When I'm driving, if I can't do it by feel, it doesn't get done. Like you, I see an analogy to guitars and computers. If I can stomp on a button or press a pedal, groovy. But the last thing I want to do on a gig is screw with a computer screen. I'm okay with Rig Manager (and think the new editor is pretty cool) when I'm in the studio because I'm in "computer mode" anyway. But I love the fact that I can operate the Kemper by the front panel or remote without the Microsoft logo anywhere in sight.

    By the way, you should ditch the Tesla and buy a Vette. It ain't electric, but it's way more fun. :)

    2) Enjoy what you have.

    For a great many musicians, GAS is as much a hobby as playing music itself, so I totally get it. Always looking for the next new shiny object is fun.

    Oddly, since the above has been true for me as well, one of the things I love the most about the Kemper is that it eliminated a lot of GAS induced symptoms. Like many of you, I had a roomful of Marshalls and Fenders and Voxes (oh, my!). After a week or so with the Kemper to determine that it really was that good, I sold them all and whistled a little tune as they were carried out the door. Ironically, while I now have less stuff, I have more good tones. And I couldn't be happier about both. I no longer feel an empty space that needs filling.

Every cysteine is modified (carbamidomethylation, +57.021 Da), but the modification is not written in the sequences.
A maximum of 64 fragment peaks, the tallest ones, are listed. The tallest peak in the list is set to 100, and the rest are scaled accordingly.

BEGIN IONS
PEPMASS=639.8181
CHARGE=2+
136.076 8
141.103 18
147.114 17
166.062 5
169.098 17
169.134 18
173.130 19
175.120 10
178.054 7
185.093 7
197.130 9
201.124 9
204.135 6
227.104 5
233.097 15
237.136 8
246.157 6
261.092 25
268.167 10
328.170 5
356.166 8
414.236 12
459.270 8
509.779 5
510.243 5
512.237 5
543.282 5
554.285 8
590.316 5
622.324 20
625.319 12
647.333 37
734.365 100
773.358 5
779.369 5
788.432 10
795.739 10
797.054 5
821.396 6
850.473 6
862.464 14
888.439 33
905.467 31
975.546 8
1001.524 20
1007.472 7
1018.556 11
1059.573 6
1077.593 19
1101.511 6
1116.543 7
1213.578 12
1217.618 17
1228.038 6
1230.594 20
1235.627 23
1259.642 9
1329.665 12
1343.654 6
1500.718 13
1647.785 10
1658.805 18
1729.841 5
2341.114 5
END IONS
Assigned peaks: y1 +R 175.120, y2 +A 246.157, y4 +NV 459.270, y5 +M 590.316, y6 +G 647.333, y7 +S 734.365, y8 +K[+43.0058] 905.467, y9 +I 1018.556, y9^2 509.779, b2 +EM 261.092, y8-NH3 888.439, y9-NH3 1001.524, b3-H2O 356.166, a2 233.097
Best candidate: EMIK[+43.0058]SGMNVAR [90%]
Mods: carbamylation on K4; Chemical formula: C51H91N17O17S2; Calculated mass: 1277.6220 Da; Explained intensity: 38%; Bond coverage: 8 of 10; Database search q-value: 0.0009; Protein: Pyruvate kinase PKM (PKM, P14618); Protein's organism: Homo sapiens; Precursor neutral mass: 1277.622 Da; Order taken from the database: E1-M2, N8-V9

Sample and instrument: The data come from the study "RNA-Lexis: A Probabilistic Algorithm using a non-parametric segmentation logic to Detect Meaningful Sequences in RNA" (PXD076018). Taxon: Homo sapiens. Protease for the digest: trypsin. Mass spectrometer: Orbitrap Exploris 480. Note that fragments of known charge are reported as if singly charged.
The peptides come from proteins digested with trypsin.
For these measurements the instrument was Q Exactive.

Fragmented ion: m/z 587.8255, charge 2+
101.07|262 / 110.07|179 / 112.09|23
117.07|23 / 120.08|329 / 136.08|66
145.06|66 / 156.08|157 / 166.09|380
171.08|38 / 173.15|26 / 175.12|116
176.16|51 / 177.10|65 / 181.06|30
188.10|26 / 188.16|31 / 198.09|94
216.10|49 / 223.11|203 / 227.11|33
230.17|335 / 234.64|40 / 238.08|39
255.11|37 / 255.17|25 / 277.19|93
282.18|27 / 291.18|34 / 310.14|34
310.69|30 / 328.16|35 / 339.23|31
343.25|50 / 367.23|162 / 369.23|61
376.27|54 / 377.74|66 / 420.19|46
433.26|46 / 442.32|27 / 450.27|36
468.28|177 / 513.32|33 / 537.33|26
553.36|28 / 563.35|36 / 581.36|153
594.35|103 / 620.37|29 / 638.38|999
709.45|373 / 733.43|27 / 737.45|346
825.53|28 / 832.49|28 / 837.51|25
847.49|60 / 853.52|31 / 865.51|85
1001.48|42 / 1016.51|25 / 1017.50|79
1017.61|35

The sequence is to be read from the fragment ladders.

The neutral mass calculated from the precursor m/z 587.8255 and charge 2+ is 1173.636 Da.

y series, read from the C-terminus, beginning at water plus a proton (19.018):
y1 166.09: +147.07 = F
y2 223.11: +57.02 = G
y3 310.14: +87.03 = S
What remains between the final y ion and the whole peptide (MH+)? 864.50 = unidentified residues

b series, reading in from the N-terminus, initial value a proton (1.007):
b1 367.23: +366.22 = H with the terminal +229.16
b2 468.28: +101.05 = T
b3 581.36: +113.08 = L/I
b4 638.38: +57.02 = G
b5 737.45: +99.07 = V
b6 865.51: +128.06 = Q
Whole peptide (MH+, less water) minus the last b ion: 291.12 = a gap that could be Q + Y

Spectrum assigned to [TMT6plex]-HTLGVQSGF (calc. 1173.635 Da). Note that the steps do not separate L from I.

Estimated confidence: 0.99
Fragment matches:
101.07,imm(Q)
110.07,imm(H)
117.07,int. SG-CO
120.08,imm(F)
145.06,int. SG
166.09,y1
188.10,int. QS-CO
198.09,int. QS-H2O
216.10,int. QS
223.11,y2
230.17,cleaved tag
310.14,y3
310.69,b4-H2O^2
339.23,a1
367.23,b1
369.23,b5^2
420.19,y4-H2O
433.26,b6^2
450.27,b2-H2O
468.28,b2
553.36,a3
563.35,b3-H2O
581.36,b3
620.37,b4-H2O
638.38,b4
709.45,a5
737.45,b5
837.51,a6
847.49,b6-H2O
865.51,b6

Will there be new products that rival the Kemper in functionality and quality? Of course there will. Tech marches on, businesses compete, consumers look for the next new shiny object.

    But what does this have to do with the Kemper already sitting in my studio? Absolutely nothing. Assuming it keeps working (and there's years of reliability history to suggest that it will), then I'll have the same roomful of tones no matter what new products hit the market. And that's assuming no more OS upgrades, an unlikely future at best.

    If I woke up one day and the Kemper suddenly sounded like crap, then what's new on the market would matter to me. In a similar fashion, if it suddenly didn't have the features I care about, I would also go searching. But a great profile of a cranked Marshall still sounds like a great cranked Marshall, and these OS upgrades keep giving me more, not less, in terms of tone options. For free.

    If someone came out with a new gizmo that was able to give me something I care about that the Kemper doesn't have, then perhaps I'd fire up the GAS-mobile again. But I plug in, get the tones I want, and have every feature (and more) that I could imagine. I couldn't possibly care less what new products hit the market.

    If I didn't already own a Kemper, it would be a different story, and I would evaluate competitors accordingly. But I have a Kemper, I have the remote, and I have a ton of excellent profiles that give me exact what I want.

    Is it wrong to just be happy with what I already have?